Welsh Labour to go it alone, says Carwyn Jones

Welsh Labour leader Carwyn Jones explains why his party will rule alone despite falling short of an overall majority in the Assembly elections.

Welsh Labour will go it alone to form a government in the assembly, party leader Carwyn Jones has confirmed.

He reached out to other parties, saying he wanted to work with them on the assembly government's budget and legislation.

Labour fell one seat short of the outright majority it wanted at last week's assembly election.

Mr Jones said Labour had clearly won with 30 of the 60 seats, but would act without "political tribalism".

Labour was in coalition with Plaid Cymru for the four years of the previous assembly, and has been talking to other parties this week and over the weekend.

'Fresh perspectives'

Start Quote

It was patently clear that the will of the people of Wales was that the next Welsh government should be Labour-led”

End Quote Carwyn Jones AM Welsh Labour leader

Flanked by his Labour AMs, Mr Jones read a statement to the media in the Senedd following a meeting of the party's assembly group.

He said: "As a result of these discussions I will seek to form a government later this week consisting solely of Labour ministers.

"However in doing this I want to make something absolutely clear. We will do this without any triumphalism and with no trace of any political tribalism."

He said Labour would not pretend it held all the answers. The recent election showed all four main political parties produced manifestos "that were full of new ideas and fresh perspectives".

Mr Jones said the cross-party Yes campaign for the referendum on the assembly's law-making powers in March showed opponents could work together.

Analysis

Labour dearly wanted an outright majority, but the assembly's electoral system makes majorities very elusive.

After failing to win a majority in the assembly in 2007, it took Labour three weeks to form a minority government and another two months to seal a coalition deal with Plaid.

Having failed to win a majority last week, Labour has waited less than a week to say it will form a minority government.

Meanwhile, talks with opposition parties will continue in a spirit of humility. Carwyn Jones heaped praise on the "fresh perspectives" in his opponents' manifestos on Tuesday.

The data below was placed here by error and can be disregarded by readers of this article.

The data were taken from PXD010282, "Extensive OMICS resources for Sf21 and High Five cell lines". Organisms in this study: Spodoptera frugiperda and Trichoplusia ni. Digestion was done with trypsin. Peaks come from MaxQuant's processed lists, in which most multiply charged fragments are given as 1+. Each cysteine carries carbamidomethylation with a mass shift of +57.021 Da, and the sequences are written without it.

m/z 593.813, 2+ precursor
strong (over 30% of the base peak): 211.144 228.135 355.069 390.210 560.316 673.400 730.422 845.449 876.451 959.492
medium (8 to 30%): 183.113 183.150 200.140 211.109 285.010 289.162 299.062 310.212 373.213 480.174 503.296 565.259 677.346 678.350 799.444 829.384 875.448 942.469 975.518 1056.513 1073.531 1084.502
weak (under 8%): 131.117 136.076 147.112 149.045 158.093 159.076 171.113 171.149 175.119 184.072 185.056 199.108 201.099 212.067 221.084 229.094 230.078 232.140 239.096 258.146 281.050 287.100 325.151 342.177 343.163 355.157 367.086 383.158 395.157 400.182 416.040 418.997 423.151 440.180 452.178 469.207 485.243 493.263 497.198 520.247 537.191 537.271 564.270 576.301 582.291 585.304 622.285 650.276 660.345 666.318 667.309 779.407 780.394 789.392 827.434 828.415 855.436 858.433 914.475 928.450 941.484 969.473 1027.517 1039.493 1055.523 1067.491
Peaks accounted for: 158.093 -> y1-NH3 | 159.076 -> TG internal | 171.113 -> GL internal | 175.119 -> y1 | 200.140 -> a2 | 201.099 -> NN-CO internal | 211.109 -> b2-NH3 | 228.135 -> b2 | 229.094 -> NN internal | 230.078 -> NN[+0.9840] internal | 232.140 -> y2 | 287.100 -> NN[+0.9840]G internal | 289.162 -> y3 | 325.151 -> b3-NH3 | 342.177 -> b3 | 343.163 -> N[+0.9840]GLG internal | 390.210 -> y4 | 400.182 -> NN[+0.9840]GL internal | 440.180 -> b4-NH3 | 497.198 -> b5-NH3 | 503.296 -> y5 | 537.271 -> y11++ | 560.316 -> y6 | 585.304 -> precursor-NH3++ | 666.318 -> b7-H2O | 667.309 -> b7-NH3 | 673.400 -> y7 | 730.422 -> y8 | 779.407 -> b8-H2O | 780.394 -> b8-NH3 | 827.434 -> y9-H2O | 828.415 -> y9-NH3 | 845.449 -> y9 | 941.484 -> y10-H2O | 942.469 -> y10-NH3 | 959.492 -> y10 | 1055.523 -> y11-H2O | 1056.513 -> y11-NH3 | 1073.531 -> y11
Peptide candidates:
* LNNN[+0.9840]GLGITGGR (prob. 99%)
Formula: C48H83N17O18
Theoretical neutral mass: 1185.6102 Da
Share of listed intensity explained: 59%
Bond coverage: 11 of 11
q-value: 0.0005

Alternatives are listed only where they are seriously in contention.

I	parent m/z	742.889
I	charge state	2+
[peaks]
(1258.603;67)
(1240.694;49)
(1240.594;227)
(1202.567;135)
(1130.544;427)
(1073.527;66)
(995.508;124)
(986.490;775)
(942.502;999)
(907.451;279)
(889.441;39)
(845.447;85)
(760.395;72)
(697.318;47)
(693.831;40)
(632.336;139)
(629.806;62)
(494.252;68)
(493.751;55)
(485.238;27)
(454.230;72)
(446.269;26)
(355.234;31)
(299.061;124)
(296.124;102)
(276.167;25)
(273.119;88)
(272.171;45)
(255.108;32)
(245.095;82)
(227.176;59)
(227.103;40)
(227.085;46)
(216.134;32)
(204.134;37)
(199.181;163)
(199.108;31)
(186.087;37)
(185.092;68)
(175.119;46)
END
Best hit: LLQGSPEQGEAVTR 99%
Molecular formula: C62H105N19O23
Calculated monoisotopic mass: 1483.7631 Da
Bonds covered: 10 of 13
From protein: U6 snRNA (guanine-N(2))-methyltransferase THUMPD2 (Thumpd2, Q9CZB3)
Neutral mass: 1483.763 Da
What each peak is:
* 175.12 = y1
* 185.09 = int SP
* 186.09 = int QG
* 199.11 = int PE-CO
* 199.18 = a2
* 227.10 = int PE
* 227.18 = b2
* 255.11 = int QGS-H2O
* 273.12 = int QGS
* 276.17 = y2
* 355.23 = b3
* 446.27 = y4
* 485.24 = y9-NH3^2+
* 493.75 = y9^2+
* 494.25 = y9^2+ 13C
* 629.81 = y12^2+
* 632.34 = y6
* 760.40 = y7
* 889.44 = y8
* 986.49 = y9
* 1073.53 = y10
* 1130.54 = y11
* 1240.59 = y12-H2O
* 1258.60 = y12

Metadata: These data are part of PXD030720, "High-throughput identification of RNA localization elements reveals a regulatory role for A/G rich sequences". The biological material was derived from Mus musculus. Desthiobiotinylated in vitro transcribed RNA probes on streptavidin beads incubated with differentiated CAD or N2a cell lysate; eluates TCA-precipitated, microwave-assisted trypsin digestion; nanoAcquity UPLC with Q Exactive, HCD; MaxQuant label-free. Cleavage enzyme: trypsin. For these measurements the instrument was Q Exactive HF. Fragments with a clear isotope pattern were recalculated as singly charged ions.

He struck a very different tone from his predecessor Rhodri Morgan who four years ago summed up potential coalition partners Plaid and the Liberal Democrats as a choice between the "unpalatable and the inedible".

Things have moved a lot quicker this time around than in 2007. It means a stable government could be in place much sooner.

Discussions with other parties about what role they will take will continue over coming weeks and months, but Mr Jones said that the opposition parties needed time to consider what the electorate had said to them.

"It was patently clear that the will of the people of Wales was that the next Welsh government should be Labour-led," he said of last week's election result, when Labour increased its tally of seats by four.

The first plenary session of the whole assembly will take place on Wednesday afternoon when AMs will be asked to choose a presiding officer and first minister.

Plaid AM Lord Elis-Thomas has done the job since the assembly was established in 1999, but it is understood Labour will nominate Newport West AM Rosemary Butler for the role. The Conservatives, the second biggest party, want the post filled by one of their members.

The Tories' interim leader in the assembly, Paul Davies, said: "It is now absolutely essential that Labour follows its own advice and focuses on 'delivery' for the people of Wales.

"Under Labour, we have had nothing but missed targets and empty promises.

"That poor legacy has got to end and as the official opposition in the national assembly Welsh Conservatives will make sure our country is put first."

Carwyn Jones says there will be no 'triumphalism or tribalism' from his party.

Plaid leader Ieuan Wyn Jones - who served as deputy first minister in the previous coalition government - said that as the largest party, Labour had a "moral obligation" to form an administration.

"We have made it clear that should Labour talk to us, then we are prepared to listen," he said.

"In the short term Plaid Cymru will play its part in ensuring that the Welsh people have an honest opposition.

"We will hold the government to account and the electorate can be sure that we will always seek to ensure the best deal for the people of Wales."

Welsh Lib Dem leader Kirsty Williams said: "The stability in government that Carwyn Jones seeks will only be possible if parties work together, put aside their differences and seek to find consensus, and that means give and take from all parties.

"The priority of the Welsh Liberal Democrats now will be to work to advance the policies that we have fought this election on.

"It is clear that Wales is suffering from a weak economy and serious failings in our schools and NHS. Where Labour proposes serious answers to these problems, they will have our support."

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